The Hunter's Lullaby begins in a Gothic gloam and finishes in a melancholy bathos of strings, fitting bookends for this highly personal and introspective album. This is Our Lady Peace's frontman Raine Maida's first foray into solo territory, and an intriguing excursion it is. Best described as a poetry slam backed by hip-hop beats and acoustic instruments, the set defies any hopes for categorization. Musically, too, it slips around genre boundaries, with elements of rock, indie, folk, jazz, and R&B coming to the fore, a hybrid sound where the atmospheres hang heavy, and the enticing melodies drift like mist. Creating a "Confessional" is the obvious aim, a place for Maida to open his soul and air his inner concerns and compulsions. Thematically the set is all over the place, as the artist looks with nostalgia at his past and with concern at our dystopian present, wrestles with religious, environmental and political issues, sets off for California, returns home, and experiences sensory overload. Musically, "Careful What You Wish For" shrouds itself in gothic dance and "Rat Race" in rock, as does "Confessional," albeit in retro-'60s British Invasion fashion. "The Snake and the Crown" mixes jazz and hip-hop, "Yellow Brick Road" blends hip-hop, R&B, and a touch of folk, while moody ballads in varying genres fill out the rest of the set. The lyrics throughout resonate, the backings accentuating the almost feverish and febrile moods Maida's words create. Food for thought and a banquet for the ears, this set's atmospheres linger long after the final notes sound.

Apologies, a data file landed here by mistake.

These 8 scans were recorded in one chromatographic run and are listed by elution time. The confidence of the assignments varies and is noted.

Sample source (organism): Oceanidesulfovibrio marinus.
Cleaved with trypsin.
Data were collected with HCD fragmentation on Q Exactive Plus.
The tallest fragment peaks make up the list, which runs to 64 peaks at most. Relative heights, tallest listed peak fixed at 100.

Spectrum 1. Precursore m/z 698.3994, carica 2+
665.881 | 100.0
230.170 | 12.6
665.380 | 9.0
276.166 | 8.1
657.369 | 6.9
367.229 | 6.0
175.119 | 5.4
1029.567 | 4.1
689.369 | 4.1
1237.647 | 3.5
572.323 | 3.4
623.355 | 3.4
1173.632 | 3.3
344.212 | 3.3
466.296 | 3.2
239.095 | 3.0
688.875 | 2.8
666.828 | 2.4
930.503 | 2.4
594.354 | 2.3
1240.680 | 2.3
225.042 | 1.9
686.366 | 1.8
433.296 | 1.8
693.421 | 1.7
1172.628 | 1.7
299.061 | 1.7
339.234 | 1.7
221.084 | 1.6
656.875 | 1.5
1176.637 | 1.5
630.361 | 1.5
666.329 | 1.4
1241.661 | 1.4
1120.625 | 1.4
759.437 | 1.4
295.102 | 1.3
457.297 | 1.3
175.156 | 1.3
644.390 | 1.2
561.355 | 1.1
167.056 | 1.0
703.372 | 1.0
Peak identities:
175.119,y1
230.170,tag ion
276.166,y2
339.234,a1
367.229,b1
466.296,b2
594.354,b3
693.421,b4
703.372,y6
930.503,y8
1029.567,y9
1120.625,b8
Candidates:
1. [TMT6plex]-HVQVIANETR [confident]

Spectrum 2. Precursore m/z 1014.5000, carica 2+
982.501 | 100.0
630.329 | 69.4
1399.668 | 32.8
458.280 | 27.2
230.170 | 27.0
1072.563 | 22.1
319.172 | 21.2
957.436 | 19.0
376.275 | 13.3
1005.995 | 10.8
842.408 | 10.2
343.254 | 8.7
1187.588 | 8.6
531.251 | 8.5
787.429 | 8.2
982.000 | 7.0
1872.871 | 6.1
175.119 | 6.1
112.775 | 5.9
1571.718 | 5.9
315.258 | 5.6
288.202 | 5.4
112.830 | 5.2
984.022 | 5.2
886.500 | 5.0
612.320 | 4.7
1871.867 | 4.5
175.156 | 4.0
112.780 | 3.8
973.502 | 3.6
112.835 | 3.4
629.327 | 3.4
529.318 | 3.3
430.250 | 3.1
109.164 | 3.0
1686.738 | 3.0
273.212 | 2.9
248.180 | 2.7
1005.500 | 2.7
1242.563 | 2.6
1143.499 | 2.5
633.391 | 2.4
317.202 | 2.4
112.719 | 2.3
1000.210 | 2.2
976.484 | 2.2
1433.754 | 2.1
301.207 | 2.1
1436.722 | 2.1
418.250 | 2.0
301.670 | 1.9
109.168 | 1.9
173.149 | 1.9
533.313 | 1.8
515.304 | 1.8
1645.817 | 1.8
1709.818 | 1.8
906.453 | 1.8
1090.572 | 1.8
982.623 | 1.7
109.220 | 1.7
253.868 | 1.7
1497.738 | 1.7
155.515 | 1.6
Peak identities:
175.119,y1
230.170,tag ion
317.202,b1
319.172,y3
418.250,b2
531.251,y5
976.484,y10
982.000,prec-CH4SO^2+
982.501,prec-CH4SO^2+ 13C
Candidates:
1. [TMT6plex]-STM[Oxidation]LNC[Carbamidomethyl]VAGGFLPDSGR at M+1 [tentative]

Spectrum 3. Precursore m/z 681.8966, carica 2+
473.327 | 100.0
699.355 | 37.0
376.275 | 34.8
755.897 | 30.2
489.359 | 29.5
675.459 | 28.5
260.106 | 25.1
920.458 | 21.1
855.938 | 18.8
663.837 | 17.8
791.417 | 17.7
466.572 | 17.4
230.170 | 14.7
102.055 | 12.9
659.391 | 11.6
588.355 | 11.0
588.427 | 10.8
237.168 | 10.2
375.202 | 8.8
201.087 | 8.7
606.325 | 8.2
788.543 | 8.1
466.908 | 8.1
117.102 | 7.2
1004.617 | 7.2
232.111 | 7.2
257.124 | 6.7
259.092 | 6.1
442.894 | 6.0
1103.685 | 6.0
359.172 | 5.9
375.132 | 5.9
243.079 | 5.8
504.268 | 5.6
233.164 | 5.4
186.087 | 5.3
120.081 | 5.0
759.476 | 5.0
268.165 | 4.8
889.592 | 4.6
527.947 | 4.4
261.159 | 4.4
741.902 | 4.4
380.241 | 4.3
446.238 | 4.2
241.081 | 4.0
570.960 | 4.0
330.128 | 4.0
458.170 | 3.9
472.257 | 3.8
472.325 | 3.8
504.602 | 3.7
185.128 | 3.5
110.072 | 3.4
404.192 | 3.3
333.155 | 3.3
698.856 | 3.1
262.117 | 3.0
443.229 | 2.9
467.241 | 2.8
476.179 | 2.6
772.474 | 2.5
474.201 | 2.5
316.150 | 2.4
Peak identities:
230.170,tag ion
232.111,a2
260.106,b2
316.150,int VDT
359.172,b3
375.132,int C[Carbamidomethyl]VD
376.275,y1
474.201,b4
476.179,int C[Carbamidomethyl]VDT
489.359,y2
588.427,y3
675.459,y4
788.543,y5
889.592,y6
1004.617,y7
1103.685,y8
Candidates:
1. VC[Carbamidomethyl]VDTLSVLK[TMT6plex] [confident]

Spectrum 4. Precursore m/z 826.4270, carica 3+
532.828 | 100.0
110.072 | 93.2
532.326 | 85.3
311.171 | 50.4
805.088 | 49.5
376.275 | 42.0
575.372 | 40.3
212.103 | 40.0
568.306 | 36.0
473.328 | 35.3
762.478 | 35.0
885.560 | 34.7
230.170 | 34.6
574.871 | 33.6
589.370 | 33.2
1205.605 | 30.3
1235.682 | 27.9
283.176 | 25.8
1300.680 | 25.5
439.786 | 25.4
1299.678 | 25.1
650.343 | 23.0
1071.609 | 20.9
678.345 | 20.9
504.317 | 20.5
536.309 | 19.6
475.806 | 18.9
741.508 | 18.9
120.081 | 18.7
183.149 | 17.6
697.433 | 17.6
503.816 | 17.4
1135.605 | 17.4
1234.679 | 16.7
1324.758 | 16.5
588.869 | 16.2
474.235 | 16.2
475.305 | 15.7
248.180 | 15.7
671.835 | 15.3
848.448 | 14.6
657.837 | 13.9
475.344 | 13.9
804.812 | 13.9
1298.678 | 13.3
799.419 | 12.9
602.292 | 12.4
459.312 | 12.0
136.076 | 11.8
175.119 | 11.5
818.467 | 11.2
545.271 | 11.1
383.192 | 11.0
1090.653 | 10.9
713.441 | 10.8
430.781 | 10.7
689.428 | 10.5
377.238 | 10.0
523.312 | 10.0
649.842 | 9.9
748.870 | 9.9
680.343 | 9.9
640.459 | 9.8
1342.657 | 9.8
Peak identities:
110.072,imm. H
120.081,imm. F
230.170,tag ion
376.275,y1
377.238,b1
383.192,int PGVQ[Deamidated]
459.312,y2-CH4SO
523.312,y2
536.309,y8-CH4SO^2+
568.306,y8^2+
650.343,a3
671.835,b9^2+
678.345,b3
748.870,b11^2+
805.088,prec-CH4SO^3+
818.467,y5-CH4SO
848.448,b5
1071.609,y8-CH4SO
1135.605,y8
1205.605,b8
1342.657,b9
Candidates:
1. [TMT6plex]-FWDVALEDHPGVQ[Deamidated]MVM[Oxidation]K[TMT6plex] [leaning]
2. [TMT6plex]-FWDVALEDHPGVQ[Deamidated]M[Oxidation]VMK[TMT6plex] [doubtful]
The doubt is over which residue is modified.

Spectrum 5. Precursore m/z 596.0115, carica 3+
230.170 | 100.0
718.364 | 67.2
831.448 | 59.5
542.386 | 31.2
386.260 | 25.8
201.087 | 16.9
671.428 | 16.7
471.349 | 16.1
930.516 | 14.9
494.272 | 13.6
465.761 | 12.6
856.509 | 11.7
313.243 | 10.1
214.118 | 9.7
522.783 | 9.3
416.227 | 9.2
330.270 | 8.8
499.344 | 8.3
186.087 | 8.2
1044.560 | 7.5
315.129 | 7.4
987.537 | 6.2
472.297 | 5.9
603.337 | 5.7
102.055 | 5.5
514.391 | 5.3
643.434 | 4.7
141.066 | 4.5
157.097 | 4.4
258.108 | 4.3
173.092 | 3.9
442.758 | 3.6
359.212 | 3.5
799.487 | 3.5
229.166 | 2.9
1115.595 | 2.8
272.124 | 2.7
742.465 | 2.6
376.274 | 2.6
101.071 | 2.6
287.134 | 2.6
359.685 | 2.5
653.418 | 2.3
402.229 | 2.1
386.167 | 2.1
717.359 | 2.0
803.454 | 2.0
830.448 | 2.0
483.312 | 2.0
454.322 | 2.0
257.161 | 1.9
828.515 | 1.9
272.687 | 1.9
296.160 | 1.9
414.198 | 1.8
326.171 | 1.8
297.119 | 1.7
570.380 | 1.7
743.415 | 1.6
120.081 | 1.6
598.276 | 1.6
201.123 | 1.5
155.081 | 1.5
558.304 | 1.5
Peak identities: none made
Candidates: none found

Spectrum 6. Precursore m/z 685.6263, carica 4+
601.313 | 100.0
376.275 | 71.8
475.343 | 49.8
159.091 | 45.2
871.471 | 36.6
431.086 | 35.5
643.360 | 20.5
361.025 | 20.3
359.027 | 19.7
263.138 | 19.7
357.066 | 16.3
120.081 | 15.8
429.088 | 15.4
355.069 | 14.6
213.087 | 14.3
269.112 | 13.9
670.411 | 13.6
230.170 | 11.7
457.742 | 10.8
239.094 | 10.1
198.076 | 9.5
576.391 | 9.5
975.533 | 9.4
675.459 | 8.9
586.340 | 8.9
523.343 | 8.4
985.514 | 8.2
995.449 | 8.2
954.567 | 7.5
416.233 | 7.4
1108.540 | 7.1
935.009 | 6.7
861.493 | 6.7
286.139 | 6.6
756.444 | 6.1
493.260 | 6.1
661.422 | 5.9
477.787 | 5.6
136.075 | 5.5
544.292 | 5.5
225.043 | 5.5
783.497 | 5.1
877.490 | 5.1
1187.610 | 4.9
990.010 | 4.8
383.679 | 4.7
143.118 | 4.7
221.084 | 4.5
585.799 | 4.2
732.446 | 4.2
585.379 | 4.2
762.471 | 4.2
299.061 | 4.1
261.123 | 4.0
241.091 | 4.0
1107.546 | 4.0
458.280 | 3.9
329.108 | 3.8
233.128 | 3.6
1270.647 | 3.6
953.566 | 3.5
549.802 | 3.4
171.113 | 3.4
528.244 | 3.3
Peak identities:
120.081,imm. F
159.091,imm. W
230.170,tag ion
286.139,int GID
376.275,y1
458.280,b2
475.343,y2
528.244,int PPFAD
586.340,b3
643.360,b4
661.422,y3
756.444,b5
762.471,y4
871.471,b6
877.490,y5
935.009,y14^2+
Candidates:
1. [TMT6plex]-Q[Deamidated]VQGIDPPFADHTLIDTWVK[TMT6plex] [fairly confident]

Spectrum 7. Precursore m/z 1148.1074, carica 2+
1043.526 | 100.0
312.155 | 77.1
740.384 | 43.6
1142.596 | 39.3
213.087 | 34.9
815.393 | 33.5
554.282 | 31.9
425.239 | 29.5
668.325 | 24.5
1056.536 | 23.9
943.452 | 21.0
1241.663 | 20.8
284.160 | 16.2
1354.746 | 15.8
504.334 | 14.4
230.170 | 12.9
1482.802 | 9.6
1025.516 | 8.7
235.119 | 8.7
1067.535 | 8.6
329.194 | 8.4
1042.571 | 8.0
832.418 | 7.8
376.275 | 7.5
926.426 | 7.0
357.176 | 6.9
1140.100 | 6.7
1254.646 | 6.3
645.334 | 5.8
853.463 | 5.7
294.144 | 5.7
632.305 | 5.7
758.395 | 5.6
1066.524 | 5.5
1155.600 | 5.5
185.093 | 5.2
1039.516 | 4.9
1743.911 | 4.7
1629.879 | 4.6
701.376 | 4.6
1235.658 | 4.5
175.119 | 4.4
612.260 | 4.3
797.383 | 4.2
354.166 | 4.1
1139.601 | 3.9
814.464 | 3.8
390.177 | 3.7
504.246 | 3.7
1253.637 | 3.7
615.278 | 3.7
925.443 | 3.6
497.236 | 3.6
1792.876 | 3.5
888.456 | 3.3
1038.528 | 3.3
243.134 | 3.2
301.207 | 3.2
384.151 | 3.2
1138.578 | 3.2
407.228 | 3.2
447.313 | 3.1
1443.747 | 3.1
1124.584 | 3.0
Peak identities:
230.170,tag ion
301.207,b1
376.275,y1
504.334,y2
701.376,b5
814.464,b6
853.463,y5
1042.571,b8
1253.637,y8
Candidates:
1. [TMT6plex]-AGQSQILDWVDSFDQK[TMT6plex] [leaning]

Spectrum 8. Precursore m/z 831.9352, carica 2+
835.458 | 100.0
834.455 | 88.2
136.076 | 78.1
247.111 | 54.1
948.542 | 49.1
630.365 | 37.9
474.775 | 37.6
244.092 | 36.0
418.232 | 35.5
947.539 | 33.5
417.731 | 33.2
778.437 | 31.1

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AllMusic Review by Jo-Ann Greene